KELLY: Yeah. That $60 million you just mentioned is obviously a lot of money. Is it a drop in the bucket for what is going to be needed to eventually rebuild this back to a standard that it's usable and the port is open and functional?

BUTTIGIEG: Yes. At best, this is a down payment. This comes through a program called Emergency Relief that our department has for situations like this, where there is an urgent and quick need to get dollars out the door into this kind of reconstruction. We still don't know what the ultimate total cost will be. You know, we want to make sure that the financing is not any kind of obstacle. So our personnel are working side-by-side with the Maryland DOT under the leadership of Governor Wes Moore, which will be running point and delivering the ultimate reconstruction of the bridge.

KELLY: Another question on the ship. We have heard from numerous engineers on our air this week. They are all in agreement that there's no way you can build a bridge that could withstand being hit by a ship that big going that fast, which raises questions in my mind of, should ships that big be going that fast so close to critical infrastructure?

BUTTIGIEG: Well, of course, this ship should never have come near the pier, let alone impacted it. And how that could have happened is part of what the NTSB's investigation will assess. But the reality is American shipping depends on large vessels. It is size - of a class called Neo-Panamax. It is designed just barely to fit through the Panama Canal. I think many Americans would be astonished by the sheer mass of the ships that we count on every day, but we do count on them. And our supply chains and many things that we're used to as Americans really rely on this system of shipping, which is, of course, ordinarily very safe, but where there are a lot of understandable questions coming up.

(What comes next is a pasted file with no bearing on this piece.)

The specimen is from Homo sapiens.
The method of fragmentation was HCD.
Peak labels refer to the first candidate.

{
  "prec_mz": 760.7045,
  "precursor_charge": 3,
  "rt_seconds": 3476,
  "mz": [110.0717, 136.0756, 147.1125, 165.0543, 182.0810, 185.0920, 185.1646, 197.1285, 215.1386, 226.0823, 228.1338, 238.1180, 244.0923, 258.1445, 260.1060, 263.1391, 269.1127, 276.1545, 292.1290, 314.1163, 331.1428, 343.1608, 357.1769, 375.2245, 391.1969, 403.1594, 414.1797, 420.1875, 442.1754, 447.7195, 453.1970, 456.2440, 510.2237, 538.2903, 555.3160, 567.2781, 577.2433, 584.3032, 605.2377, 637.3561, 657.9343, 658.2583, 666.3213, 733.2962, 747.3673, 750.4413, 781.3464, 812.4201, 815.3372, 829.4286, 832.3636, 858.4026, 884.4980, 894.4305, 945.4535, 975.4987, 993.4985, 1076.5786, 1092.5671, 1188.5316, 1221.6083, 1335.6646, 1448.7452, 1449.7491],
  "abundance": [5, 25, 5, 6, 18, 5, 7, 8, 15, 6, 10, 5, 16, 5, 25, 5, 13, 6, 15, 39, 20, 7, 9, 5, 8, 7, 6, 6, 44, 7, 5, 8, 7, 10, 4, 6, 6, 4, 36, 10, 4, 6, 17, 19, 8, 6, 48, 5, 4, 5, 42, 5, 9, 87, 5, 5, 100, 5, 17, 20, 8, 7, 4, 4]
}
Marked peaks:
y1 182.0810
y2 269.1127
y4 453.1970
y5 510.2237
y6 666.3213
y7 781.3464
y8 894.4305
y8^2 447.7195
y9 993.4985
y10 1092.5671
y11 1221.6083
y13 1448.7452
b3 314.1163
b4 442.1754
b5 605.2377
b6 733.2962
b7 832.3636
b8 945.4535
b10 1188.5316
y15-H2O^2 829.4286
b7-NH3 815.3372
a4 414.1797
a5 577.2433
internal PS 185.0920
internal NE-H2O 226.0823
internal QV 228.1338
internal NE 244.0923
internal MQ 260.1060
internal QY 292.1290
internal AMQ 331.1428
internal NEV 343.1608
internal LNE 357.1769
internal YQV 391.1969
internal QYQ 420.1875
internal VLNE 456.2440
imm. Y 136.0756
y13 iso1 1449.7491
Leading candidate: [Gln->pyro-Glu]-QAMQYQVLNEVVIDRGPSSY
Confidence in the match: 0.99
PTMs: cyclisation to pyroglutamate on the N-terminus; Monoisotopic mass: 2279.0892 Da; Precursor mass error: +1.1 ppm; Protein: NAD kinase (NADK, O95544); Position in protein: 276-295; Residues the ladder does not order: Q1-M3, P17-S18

KELLY: Right. And if we're thinking about trying to rebuild this bridge better, stronger, strengthen existing bridges, cargo ships like the one you're describing are not likely to get smaller. So what can be done to prevent something like this happening again?

BUTTIGIEG: Well, there's really two ways to look at it. One is to look at the ship. The other is to look at the bridge. And I do expect NTSB's final report will give us insights for the future of both shipping and bridge building. This bridge was built in the 1970s. In 1980, there was a tragic impact that took down a bridge in Florida. Dozens of lives were lost, and people were injured. And that led to some insights. As you might imagine, the way we build bridges in the 2020s is not the same as we did in the 1970s. And we need to learn, for the sake of the 2030s, '40s and '50s, all of the lessons of what happened here in March of 2024.

KELLY: That is Secretary of Transportation Pete Buttigieg. Thank you so much for taking the time.

BUTTIGIEG: Thank you. Transcript provided by NPR, Copyright NPR.

NPR transcripts are created on a rush deadline by an NPR contractor. This text may not be in its final form and may be updated or revised in the future. Accuracy and availability may vary. The authoritative record of NPR’s programming is the audio record.

Erika Ryan
Erika Ryan is a producer for All Things Considered. She joined NPR after spending 4 years at CNN, where she worked for various shows and CNN.com in Atlanta and Washington, D.C. Ryan began her career in journalism as a print reporter covering arts and culture. She's a graduate of the University of South Carolina, and currently lives in Washington, D.C., with her dog, Millie.
Linah Mohammad
Prior to joining NPR in 2022, Mohammad was a producer on The Washington Post's daily flagship podcast Post Reports, where her work was recognized by multiple awards. She was honored with a Peabody award for her work on an episode on the life of George Floyd.
Mary Louise Kelly is a co-host of All Things Considered, NPR's award-winning afternoon newsmagazine.